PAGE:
The first novel is Days Without End, by Sebastian Barry, which is probably the most haunting of the three featured in this post. I hadn’t heard of the book until one of the members of my book club suggested we read it. On one level, it is a typical Western, featuring the settling of the West and battles between whites and Native Americans. On another level, it is a love story between two men who save each other from loneliness and poverty. On yet another level, it is about how far parents will go to save a beloved child.

The story is told in the first person by protagonist Thomas McNulty, an Irish immigrant who becomes a female impersonator in a saloon, then with his friend and lover John Cole joins the Army to fight in the Indian Wars and the Civil War. The two men adopt a Sioux girl named Winona when the Army leaves her orphaned. After the Civil War, Thomas and John seek a peaceful life, but rejoin the Army to find Winona, who is being returned to the Sioux in exchange for white captives.

Barry is true to most of the tropes in Western novels—gunfights, war scenes, and chases on horseback (both slow and fast). Barry tells a rollicking tale, but unfortunately some of his plot twists seem forced, such as when friends and witnesses show up suddenly when Thomas is trapped.

What makes this novel is Barry’s prose. The language in Days Without End is gorgeous, if sometimes inaccessible. Barry doesn’t use quotation marks to denote dialogue, which I dislike, and which makes it difficult to interpret sometimes. Thomas’s grammar is uneducated, but his words are lyrical, and the character makes surprisingly insightful comments. I often wanted Barry to be more straight-forward in recounting the story and helping his readers along, even while I appreciated his mastery of language.

This novel “haunts” me because of its gruesome descriptions of war, and also because of the uniqueness of the narrator’s voice. I recommend the novel, if you are prepared for a violent depiction of 19th century battles ranging from Indian skirmishes to the relentlessness of the Civil War. But of the three books I’m featuring today, this was my least favorite.

Enemy Women, by Paulette Jiles is another violent story of the Civil War, though not quite as gruesome as Days Without End.  The Colley family in the Missouri Ozarks has tried to avoid involvement with either side in the Civil War. Nevertheless, after their mother dies, a band of Union militia (not the regular Army) attacks their home and arrests the father (a judge) and hauls him off to prison. When the only son leaves home, the three daughters are left alone. They head for St. Louis to try to locate their father. The oldest girl, Adair Colley, is imprisoned in a Union women’s prison in St. Louis, after she is falsely accused of being a Southern sympathizer, and her younger sisters seek relatives in Tennessee.

Through most of the first half of book, Adair is in prison and is mistreated by the matron and other prisoners. Major Neumann, the Union officer in charge of the prison orders her to write a confession so he can release her. She writes truth and fantasy (which together create a compelling explanation of how she got where she is), but she refuses to confess. Adair and Major Neumann fall in love through their discussions over her “confessions.” He helps her to escape, and although their plans go awry, she does get away and sets off for home. The second half of book describes Adair’s adventures on her way back home. Meanwhile, Major Neumann has problems of his own, but is finally discharged from the Army and tries to find Adair.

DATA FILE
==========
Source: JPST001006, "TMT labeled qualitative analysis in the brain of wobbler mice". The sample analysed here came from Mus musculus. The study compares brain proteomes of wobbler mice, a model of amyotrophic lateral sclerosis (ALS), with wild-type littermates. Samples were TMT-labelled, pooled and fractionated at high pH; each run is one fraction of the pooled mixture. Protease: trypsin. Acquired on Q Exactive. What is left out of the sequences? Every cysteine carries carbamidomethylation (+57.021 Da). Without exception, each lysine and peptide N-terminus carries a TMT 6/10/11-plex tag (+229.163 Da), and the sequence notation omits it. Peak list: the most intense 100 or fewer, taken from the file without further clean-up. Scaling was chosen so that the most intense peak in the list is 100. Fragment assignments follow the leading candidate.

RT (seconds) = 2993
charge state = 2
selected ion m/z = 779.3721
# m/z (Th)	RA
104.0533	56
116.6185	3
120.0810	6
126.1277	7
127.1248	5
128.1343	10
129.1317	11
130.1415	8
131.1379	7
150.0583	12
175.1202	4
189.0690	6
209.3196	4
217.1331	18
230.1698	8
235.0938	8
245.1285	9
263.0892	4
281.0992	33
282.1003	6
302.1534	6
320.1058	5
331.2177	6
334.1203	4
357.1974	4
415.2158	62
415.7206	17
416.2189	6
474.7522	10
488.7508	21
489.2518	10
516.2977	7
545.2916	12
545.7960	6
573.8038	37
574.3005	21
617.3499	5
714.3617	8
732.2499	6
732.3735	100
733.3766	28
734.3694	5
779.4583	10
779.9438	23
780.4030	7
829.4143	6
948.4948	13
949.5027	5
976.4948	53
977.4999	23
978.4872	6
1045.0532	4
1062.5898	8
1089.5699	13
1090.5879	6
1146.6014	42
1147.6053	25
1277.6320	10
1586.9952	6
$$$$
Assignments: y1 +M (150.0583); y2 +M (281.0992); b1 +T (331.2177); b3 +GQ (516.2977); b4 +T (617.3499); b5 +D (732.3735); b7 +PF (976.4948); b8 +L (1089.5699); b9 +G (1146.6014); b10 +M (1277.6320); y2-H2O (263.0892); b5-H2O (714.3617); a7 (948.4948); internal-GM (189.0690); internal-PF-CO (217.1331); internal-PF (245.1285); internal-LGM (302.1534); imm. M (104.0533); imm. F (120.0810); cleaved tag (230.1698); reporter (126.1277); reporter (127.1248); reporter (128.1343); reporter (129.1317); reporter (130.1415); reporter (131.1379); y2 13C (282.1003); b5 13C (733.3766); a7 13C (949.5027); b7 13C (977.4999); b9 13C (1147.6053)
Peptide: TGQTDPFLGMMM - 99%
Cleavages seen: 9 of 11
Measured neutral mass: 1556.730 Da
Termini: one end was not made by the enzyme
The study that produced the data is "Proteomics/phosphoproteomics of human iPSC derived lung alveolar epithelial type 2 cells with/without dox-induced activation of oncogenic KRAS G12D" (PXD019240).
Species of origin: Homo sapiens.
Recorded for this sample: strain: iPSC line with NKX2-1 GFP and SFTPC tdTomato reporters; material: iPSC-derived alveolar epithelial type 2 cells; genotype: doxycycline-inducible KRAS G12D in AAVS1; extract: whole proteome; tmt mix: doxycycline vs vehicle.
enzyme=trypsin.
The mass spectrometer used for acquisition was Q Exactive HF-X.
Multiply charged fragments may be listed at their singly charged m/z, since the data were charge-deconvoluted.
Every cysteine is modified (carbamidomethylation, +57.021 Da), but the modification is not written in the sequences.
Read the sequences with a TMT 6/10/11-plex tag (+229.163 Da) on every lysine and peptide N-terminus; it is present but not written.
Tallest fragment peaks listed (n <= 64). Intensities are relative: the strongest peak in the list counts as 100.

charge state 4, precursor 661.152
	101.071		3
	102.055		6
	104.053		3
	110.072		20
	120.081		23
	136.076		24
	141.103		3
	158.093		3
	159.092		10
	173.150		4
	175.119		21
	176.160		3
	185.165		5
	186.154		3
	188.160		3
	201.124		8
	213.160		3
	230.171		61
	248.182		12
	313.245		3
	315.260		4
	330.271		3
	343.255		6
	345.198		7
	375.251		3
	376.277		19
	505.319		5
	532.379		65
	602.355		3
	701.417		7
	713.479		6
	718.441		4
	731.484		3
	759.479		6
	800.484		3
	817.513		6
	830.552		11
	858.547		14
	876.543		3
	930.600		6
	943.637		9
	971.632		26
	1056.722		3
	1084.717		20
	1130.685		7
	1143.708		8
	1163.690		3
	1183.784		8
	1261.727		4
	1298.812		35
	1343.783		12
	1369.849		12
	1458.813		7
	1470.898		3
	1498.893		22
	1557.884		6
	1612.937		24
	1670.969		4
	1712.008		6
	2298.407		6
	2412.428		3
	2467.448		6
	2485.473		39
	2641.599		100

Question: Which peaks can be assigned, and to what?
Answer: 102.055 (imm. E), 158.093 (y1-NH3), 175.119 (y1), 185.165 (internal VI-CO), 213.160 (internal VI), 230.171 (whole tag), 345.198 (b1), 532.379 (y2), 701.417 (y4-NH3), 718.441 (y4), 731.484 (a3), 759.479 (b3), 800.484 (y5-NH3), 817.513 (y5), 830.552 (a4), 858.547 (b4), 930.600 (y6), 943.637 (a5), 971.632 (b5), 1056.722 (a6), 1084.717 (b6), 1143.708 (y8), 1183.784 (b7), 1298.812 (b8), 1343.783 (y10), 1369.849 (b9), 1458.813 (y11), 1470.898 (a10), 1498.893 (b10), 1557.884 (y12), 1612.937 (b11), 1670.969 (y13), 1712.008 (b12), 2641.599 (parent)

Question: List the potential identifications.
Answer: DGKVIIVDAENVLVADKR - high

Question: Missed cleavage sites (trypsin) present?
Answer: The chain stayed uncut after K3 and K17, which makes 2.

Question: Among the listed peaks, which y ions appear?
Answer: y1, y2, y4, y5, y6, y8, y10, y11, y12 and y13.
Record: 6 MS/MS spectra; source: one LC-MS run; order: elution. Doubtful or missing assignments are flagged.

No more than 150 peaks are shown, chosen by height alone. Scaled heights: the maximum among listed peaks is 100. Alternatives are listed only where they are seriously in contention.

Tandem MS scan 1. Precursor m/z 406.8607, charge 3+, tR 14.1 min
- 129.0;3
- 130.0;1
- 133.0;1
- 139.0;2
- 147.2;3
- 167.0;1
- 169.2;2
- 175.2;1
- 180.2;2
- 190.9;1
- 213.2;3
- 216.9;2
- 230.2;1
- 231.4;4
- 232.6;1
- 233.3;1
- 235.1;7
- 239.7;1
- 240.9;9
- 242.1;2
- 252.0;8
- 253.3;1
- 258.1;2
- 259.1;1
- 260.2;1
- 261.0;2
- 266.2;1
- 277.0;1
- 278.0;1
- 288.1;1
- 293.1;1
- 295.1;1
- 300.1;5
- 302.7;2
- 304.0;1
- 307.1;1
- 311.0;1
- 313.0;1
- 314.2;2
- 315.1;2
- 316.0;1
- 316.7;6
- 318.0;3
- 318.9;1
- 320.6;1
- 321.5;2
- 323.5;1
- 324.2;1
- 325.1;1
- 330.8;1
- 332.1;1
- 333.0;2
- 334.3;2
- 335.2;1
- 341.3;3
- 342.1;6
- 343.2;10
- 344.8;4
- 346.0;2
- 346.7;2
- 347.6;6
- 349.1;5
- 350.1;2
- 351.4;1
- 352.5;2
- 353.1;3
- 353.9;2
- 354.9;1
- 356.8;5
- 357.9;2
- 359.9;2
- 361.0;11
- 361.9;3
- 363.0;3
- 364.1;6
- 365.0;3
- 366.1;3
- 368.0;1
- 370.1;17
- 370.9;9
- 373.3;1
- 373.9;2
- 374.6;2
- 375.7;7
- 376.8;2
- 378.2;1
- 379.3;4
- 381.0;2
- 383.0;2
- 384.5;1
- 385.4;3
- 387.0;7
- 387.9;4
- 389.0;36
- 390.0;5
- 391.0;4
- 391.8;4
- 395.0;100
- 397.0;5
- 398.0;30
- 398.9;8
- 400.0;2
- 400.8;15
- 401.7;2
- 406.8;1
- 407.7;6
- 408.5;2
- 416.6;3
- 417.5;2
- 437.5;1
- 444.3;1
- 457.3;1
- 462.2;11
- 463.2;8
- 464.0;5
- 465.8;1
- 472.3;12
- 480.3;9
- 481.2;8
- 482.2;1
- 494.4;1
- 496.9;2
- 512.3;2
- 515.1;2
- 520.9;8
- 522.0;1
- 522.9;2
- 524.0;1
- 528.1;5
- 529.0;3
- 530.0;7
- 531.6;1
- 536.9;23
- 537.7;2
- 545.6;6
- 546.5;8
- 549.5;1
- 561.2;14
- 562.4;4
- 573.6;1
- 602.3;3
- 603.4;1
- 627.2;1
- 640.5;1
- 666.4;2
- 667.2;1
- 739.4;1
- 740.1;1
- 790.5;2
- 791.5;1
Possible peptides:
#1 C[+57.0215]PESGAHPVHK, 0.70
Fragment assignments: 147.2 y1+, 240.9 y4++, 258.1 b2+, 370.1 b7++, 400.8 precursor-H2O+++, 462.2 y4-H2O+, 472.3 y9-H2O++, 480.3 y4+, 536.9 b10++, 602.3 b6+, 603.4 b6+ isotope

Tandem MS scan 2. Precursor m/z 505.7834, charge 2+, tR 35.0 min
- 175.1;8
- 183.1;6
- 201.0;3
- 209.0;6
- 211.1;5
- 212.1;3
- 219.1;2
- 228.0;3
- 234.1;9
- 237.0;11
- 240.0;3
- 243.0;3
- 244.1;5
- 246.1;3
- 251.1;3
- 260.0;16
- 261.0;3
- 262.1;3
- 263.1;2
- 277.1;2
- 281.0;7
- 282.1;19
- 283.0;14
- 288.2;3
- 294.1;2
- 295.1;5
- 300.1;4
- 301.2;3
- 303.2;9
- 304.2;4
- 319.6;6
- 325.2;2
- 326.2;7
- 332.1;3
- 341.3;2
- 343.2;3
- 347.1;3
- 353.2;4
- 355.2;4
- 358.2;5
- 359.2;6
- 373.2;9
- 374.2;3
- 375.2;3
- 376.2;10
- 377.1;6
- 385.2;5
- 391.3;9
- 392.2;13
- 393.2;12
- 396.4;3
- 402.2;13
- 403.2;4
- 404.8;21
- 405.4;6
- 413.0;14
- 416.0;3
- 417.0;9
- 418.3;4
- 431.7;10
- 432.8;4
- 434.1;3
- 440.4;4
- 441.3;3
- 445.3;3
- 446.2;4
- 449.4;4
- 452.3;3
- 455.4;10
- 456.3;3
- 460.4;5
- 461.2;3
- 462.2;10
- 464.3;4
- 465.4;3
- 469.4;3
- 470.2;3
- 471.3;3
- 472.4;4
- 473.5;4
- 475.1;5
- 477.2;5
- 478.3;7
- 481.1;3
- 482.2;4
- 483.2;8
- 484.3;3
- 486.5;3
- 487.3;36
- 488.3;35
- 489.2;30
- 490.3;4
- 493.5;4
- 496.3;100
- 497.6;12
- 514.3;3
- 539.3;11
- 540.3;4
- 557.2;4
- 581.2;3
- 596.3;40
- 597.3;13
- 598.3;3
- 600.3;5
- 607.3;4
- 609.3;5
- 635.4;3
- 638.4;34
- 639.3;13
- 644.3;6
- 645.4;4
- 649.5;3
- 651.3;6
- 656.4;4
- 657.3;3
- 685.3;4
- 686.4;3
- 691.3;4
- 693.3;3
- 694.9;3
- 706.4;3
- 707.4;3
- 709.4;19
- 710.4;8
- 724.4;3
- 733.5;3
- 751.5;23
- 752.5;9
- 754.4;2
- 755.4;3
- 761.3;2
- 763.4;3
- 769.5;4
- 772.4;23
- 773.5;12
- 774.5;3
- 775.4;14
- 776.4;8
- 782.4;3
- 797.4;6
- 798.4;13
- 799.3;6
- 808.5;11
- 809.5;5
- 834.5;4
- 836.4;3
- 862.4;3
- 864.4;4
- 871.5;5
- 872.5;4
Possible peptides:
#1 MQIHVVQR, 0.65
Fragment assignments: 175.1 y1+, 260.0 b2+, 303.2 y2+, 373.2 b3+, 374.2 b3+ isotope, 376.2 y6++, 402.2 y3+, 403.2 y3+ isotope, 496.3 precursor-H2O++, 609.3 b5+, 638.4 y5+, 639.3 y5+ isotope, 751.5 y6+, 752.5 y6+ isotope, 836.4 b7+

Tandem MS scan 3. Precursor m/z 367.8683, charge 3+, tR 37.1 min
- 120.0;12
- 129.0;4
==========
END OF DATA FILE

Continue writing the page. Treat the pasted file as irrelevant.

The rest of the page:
I live in Missouri and know something of the Ozark country where most of the novel takes place. But I knew nothing of the women’s prisons during the Civil War, nor very much about the violent and undisciplined militia units that supported the Union Army. The novel makes clear that there were atrocities committed by both Northern and Southern participants of that era.

Although some of what happens to the Adair family and Major Neumann was not very believable, it was a good story. Also, it was generally true to the history of the region, based on primary source material Jiles included for her readers.

What haunts me about this book is the realization of what war does to civilians caught in regions where battles rage. (I’m seeing the same theme in the Vietnam War series now available on PBS.) In addition, Enemy Women depicts the savagery of men (and women) caught up war, particularly when they are not subject to any kind of military order or discipline.

And I’ve loved the Paulette Jiles’s prose in every book of hers I’ve read.

Which brings me to News of the World, another book by Paulette Jiles that also has haunted me this year. In this novel, Captain Jefferson Kyle Kidd, an aging Civil War veteran, makes his living by reading newspapers to residents of small towns across Texas. He is dragooned into taking Johanna, an orphaned white girl who was kidnapped by Kiowas at age six (she is now ten), back to her white aunt and uncle. She has lived with the Kiowa since she was a small child and has been so acculturated to their way of life that she believes she is Kiowa. She objects strongly to being returned to white society and fights the Captain at every step.